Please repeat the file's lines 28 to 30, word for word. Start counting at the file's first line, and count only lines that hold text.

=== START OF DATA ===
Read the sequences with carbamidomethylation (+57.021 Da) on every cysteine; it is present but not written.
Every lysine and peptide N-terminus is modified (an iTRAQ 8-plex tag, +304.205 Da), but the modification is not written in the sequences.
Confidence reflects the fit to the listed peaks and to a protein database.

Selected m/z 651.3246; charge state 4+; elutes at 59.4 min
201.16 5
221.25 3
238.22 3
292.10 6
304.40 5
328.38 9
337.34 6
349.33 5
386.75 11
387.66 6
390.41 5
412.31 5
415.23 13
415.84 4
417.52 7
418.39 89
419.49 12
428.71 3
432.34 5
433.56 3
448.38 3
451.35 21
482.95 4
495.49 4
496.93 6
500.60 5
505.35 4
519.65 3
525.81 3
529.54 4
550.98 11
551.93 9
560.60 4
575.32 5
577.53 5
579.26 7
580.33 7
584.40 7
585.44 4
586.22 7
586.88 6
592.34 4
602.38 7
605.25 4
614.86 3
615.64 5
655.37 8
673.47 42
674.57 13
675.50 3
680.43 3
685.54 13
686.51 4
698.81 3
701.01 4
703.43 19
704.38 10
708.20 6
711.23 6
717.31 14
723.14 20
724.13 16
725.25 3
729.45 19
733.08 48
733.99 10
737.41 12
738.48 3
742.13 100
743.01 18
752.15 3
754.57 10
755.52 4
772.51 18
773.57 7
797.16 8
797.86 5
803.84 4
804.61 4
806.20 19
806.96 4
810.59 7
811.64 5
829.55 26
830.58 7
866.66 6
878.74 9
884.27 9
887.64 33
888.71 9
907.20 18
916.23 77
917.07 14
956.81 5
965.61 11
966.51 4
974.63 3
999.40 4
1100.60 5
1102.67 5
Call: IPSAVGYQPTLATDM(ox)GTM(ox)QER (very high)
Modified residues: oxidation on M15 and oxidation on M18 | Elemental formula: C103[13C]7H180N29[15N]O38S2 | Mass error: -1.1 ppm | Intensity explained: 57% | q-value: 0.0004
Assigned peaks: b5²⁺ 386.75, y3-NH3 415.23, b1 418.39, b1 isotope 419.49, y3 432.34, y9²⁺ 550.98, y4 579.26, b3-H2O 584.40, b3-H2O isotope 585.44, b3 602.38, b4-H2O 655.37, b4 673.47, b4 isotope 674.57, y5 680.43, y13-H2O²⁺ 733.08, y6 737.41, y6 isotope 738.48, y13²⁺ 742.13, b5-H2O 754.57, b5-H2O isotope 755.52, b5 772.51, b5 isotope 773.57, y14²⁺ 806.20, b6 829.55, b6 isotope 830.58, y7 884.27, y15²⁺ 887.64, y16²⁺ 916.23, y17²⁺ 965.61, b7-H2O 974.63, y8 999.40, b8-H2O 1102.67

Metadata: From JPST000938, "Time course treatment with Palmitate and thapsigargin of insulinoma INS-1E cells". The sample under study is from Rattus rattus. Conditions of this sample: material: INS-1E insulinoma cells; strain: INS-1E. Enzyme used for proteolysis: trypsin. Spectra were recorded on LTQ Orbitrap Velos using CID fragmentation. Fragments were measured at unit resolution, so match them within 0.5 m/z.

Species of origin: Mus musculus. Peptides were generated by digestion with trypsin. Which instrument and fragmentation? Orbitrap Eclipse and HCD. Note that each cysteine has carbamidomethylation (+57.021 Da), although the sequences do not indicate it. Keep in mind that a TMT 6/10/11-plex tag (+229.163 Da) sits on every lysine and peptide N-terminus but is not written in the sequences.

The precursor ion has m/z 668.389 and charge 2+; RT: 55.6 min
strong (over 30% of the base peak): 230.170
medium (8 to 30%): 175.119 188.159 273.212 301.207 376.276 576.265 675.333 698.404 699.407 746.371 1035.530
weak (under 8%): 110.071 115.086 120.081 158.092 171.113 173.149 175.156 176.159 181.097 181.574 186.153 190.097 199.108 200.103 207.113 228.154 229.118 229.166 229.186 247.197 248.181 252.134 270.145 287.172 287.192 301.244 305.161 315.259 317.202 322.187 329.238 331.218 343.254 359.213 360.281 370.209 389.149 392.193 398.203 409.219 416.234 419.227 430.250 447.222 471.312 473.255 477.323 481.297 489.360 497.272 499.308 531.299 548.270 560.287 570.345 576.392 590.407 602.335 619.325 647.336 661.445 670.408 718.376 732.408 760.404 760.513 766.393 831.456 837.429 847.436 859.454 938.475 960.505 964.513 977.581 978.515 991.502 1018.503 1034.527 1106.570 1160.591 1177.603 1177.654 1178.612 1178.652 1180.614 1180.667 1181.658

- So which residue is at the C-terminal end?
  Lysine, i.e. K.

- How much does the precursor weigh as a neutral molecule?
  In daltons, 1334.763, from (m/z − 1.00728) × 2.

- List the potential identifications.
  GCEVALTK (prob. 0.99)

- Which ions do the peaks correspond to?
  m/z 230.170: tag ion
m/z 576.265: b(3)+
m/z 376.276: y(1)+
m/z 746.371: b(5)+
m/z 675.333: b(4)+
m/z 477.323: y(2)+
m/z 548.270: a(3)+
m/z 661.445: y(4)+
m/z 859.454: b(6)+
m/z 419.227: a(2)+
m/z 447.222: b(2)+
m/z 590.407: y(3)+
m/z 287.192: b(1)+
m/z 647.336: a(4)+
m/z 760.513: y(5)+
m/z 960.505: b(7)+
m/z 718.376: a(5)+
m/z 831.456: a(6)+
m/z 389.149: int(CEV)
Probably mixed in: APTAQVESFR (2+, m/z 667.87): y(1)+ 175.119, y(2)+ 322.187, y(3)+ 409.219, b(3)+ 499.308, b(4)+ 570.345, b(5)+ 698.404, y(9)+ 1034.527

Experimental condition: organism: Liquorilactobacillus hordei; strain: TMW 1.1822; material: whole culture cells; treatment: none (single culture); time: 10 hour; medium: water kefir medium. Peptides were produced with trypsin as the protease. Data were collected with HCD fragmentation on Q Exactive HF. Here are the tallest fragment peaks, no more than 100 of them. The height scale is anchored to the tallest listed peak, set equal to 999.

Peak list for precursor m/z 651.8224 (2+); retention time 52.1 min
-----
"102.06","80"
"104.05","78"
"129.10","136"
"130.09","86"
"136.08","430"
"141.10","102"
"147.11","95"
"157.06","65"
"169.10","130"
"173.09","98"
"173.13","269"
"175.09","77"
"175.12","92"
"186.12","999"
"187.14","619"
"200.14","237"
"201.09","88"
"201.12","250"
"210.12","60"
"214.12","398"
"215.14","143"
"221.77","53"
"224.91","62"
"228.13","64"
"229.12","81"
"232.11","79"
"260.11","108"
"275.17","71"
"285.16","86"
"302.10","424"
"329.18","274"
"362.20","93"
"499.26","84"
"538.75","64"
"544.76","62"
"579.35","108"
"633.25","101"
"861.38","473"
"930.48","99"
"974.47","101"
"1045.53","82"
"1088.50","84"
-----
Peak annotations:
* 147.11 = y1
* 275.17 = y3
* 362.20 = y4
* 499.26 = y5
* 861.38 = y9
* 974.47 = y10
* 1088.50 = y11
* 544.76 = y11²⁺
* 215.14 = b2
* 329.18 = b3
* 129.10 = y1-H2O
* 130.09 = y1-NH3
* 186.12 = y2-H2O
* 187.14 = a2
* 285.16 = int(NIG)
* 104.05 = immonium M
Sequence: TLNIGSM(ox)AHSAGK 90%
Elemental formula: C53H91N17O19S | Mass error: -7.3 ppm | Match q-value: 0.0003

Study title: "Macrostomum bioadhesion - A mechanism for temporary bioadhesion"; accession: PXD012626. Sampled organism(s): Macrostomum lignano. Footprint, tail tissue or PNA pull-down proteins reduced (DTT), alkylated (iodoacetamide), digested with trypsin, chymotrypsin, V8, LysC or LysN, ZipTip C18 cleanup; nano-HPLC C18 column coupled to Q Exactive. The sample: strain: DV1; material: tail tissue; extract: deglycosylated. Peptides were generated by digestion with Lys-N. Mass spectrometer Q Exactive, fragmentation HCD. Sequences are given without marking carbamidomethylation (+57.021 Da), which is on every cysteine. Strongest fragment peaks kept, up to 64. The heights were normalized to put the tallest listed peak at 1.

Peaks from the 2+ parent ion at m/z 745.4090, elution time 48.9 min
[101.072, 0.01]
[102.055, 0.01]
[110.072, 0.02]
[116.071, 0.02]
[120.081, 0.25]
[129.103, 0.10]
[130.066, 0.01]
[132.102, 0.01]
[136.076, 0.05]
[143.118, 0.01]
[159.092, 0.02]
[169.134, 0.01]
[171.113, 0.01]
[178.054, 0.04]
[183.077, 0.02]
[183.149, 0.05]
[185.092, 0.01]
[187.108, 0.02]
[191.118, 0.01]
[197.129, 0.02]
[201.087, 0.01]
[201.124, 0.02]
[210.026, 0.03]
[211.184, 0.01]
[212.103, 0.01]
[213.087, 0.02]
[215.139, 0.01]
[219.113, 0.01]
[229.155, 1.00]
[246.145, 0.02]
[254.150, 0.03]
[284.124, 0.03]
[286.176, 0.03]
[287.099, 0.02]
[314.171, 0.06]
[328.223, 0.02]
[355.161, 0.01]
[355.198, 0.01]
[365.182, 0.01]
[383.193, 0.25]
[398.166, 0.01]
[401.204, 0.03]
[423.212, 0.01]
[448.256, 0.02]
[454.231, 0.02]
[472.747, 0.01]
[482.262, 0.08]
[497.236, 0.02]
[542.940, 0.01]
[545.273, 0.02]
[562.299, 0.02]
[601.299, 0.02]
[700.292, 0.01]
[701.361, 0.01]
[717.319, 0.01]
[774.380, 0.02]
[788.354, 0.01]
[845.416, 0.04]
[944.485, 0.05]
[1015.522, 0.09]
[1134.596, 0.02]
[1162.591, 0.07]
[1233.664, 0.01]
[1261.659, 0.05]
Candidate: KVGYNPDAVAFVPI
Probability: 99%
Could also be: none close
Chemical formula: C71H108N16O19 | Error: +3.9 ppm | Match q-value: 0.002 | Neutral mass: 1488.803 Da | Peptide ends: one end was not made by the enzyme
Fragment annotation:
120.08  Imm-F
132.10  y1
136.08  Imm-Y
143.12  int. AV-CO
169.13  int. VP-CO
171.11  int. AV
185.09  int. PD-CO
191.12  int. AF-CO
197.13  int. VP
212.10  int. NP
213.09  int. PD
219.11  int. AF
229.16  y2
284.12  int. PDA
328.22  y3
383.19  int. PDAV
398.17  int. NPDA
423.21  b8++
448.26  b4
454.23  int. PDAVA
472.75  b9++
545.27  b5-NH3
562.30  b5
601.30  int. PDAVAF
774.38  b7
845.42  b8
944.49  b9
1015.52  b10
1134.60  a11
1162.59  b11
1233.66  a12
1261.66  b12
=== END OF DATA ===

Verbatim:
495.49 4
496.93 6
500.60 5